March 2, 2024

India’s crude imports reached 4.6 million b/d in 2023, increasing 36 per cent in a decade | Photo: Bloomberg

India will in seven years become the largest source of global oil demand growth as its domestic production shrinks 22 per cent, said the International Energy Agency (IEA) on Wednesday.

The two trends have major implications as India is already the world’s second largest net importer, said the agency in a report released at the India Energy Week in Goa.

A dearth of new discoveries will lead to India’s domestic oil production shrinking to 540 thousand barrels per day (b/d) by 2030, down from 700 thousand b/d now, said the report. ‘India is on track to post an increase [in demand] of almost 1.2 million barrels per day (b/d), accounting for more than one-third of the projected 3.2 mb/d global gains, to reach 6.6 mb/d by 2030.”

India’s crude imports reached 4.6 million b/d in 2023, increasing 36 per cent in a decade.

India’s domestic production meets just 13 per cent of its needs. In 2023, domestic oil production averaged around 700 thousand b/d.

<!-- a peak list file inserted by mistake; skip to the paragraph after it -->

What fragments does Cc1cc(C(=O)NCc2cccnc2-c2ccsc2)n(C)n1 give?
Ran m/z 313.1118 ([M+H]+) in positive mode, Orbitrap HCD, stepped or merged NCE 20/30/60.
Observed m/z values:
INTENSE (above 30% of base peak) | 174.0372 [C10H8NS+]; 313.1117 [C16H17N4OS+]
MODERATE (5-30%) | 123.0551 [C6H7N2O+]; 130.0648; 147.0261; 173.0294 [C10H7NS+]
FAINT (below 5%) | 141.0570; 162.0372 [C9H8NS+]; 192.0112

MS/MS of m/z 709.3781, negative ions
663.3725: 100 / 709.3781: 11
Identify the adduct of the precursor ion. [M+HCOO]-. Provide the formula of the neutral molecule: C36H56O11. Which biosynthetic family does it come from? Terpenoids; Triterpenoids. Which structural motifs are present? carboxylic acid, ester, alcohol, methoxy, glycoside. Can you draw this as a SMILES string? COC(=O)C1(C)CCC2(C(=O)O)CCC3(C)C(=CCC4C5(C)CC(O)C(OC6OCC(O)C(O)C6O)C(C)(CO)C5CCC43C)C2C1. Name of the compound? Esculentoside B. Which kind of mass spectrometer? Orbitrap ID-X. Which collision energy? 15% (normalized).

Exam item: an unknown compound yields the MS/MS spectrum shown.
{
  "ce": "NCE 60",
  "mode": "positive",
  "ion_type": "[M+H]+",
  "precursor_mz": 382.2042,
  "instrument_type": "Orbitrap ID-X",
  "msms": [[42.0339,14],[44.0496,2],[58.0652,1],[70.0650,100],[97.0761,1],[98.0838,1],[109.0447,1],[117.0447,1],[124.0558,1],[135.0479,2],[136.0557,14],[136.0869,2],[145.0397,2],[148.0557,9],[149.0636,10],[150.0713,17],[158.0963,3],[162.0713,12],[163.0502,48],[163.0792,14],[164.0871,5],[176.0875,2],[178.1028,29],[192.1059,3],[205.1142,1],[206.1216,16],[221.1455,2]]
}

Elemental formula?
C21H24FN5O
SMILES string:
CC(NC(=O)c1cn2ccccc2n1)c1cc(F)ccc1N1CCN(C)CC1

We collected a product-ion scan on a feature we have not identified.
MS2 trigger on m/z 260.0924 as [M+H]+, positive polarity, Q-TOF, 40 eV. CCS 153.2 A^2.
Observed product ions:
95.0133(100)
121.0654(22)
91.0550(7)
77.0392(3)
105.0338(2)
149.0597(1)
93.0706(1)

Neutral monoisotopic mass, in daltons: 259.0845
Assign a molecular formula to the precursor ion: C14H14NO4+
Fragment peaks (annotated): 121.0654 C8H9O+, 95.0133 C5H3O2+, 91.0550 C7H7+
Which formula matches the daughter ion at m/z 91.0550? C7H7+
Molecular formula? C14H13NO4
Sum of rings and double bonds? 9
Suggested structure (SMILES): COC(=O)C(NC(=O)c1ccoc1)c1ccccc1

“Despite renewed efforts by the government to attract foreign upstream investment, domestic crude oil production is expected to see continued declines over the medium term,” the report said. Electric vehicles and advances in energy efficiency will result in the country avoiding 480 thousand b/d of extra demand in 2023-2030.

Refining capacity

India’s refining capacity will improve as oil companies are “investing heavily” to meet demand. In the next seven years, India will add 1 mb/d of new refinery distillation capacity, more than any other country after China. “Several other large projects are currently under consideration that may lift capacity beyond the 6.8 million b/d capacity that we expect so far,” the IEW report said.

The projection has a catch: Improved refining processing will increase crude oil imports to 5.8 mb/d by 2030, with major implications for India’s security of supply, said the IEA.

India must strengthen its strategic petroleum reserve (SPR) programmes and improve the oil industry’s readiness so that it can respond to supply disruptions. Based on IEA’s methodology, current crude stock holding levels equate to 66 days of net-import cover, with SPR stocks of 26 million barrels, or about seven days worth of national demand.

First Published: Feb 07 2024 | 3:03 PM IST